Prince William is fulfilling a lifetime ambition after beginning training to become a pilot.
After the RAF, Prince William will spend time with the Navy
The 25-year-old Royal has started intensive training with the RAF, where he will learn how to fly fixed-wing aircraft and helicopters.
Flying Officer Wales is following in the footsteps of his father, Prince Charles, and uncle, Prince Andrew, who both trained as pilots.
Until now, Prince William has spent his military career on solid ground as troop commander and second lieutenant with the Household Cavalry's Blues and Royals.
But in preparation for his future role as head of the entire Armed Forces, the prince will gain experience with both the RAF and, later in the year, the Royal Navy.
As his four-month course began, Clarence House released photographs of him taken during pre-training tests at RAF Cranwell in Lincolnshire in November.
In one, he is seen in the cockpit of an aircraft and in another, he appears in his full RAF uniform.
Along with about 11 other students, William will first take the controls of a propeller driven Grob 115E light aircraft, known as the Tutor.
Sqn Ldr Roger Bousfield, who will be William's instructor, said: "Students need to have good hand-eye co-ordination, confidence, decision-making skills and 'captaincy' - being able to cope with things, react well and react quickly."
"The first thing is to familiarise Flying Officer Wales with the plane, get him used to the controls and what they can do and very quickly we will go into acrobatics - looping the loop is one of the fun things we'll be doing."
After the Tutor, William is due to move to RAF Linton-on-Ouse in North Yorkshire, where he will be taught to handle the faster, more powerful Tucano T1 plane.
And finally, he will go to RAF Shawbury in Shropshire for training in the Squirrel HT 1 helicopter.
Instructor Sqn Ldr Rich Allison said: "He'll have to forget about moving and learn to hover."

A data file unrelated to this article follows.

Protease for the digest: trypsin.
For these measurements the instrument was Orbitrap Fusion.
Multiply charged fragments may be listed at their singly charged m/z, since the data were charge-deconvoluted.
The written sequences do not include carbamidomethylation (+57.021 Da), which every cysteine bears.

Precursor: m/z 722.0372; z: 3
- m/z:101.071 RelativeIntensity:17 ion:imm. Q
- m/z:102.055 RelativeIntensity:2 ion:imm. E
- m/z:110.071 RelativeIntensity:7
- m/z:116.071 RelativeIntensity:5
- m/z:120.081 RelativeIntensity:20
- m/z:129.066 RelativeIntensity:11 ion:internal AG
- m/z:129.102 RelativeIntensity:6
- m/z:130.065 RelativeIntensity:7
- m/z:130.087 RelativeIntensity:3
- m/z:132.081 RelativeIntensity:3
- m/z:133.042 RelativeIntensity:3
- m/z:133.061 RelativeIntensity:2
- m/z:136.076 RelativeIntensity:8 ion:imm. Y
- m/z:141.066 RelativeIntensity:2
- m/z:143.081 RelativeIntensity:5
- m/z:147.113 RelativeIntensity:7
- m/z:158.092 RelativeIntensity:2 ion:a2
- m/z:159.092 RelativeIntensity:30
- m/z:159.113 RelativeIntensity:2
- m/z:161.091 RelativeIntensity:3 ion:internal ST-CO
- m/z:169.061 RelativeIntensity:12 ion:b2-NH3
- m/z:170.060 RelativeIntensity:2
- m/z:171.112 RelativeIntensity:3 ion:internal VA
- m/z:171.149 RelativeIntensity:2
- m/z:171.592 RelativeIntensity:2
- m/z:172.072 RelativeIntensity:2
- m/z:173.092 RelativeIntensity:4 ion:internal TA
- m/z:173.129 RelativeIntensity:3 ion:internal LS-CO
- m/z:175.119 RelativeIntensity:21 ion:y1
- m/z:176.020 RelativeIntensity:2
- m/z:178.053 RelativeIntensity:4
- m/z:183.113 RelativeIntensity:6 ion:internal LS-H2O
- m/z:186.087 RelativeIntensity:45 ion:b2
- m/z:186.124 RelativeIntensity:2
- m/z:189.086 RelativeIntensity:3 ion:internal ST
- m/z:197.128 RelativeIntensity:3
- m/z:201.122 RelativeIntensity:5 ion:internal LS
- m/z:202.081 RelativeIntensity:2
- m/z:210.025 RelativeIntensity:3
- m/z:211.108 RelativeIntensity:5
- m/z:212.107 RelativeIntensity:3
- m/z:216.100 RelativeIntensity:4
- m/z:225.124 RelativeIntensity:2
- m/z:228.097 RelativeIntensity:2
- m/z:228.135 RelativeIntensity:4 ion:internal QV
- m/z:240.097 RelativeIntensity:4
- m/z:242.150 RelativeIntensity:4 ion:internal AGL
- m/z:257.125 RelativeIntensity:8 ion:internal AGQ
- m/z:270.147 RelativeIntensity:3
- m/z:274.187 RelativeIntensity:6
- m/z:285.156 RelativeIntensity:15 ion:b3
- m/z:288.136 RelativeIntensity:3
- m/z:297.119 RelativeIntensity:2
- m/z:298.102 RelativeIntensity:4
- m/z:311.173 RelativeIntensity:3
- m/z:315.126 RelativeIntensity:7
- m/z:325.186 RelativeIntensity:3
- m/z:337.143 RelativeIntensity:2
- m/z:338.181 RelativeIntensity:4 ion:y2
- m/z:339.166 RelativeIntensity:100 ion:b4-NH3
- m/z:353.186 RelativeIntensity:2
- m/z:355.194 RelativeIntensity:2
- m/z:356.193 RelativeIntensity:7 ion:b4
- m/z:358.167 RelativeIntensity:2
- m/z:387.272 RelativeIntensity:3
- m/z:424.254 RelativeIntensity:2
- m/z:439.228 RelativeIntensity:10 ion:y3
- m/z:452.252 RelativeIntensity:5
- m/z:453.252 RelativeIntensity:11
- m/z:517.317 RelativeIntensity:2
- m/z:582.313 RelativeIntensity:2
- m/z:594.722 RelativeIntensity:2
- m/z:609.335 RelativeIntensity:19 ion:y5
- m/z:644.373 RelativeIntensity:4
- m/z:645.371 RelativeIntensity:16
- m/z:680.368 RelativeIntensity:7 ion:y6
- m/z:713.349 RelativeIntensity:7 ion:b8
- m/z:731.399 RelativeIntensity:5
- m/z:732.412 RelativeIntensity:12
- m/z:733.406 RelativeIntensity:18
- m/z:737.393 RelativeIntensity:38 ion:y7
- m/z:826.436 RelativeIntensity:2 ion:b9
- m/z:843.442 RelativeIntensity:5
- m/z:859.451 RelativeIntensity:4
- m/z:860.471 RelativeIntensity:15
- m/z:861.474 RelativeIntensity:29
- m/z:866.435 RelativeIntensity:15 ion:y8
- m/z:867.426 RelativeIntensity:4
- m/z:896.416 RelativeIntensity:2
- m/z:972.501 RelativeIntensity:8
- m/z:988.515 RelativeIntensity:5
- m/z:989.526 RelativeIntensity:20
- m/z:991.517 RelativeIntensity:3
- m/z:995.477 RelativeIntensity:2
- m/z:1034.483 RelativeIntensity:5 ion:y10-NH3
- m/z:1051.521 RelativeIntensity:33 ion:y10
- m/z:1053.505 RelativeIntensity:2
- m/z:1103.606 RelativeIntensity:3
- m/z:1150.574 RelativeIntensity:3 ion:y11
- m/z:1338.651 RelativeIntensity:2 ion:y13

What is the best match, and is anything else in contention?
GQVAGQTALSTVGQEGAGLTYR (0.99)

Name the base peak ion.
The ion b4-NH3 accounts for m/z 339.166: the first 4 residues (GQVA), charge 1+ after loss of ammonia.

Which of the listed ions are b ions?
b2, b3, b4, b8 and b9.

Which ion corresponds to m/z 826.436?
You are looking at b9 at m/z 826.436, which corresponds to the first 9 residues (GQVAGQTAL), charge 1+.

Like all other students at RAF Cranwell, William will live in the mess.
There is a bar on site but students are bound by the strict "bottle to throttle" rule which bans alcohol for 12 hours before any flight.
Gp Cpt Nick Seward, Commandant of the Central Flying School, said he wanted the prince to gain an understanding of the RAF's ethos and how it differs from the Army.
"If successful, he will be awarded his RAF wings and in anticipation of this, a graduation ceremony is planned for April," Gp Cpt Seward said.
After his training, Flying Officer Wales will spend time with several front-line units, including search and rescue and fighter aircraft.
Usually pilot training takes three to four years, and Sqn Ldr Kevin Marsh, who is overseeing his attachment, said the short course would be "pretty tough".
"We have adapted the course and we have cut out anything superfluous to his specific needs because we're not teaching him to be an operational pilot - we're teaching him to be a competent pilot," Sqn Ldr Marsh said.
Prince Charles earned his RAF wings in 1971, while Prince Andrew flew Sea King helicopters during the Falklands War, acting as a decoy target to protect British ships from missile fire.
Before travelling to RAF Cranwell, William visited patients and staff evacuated from the Royal Marsden Hospital after the fire there last Wednesday.
He became president of the Marsden last year, a post previously held by his mother Diana, Princess of Wales.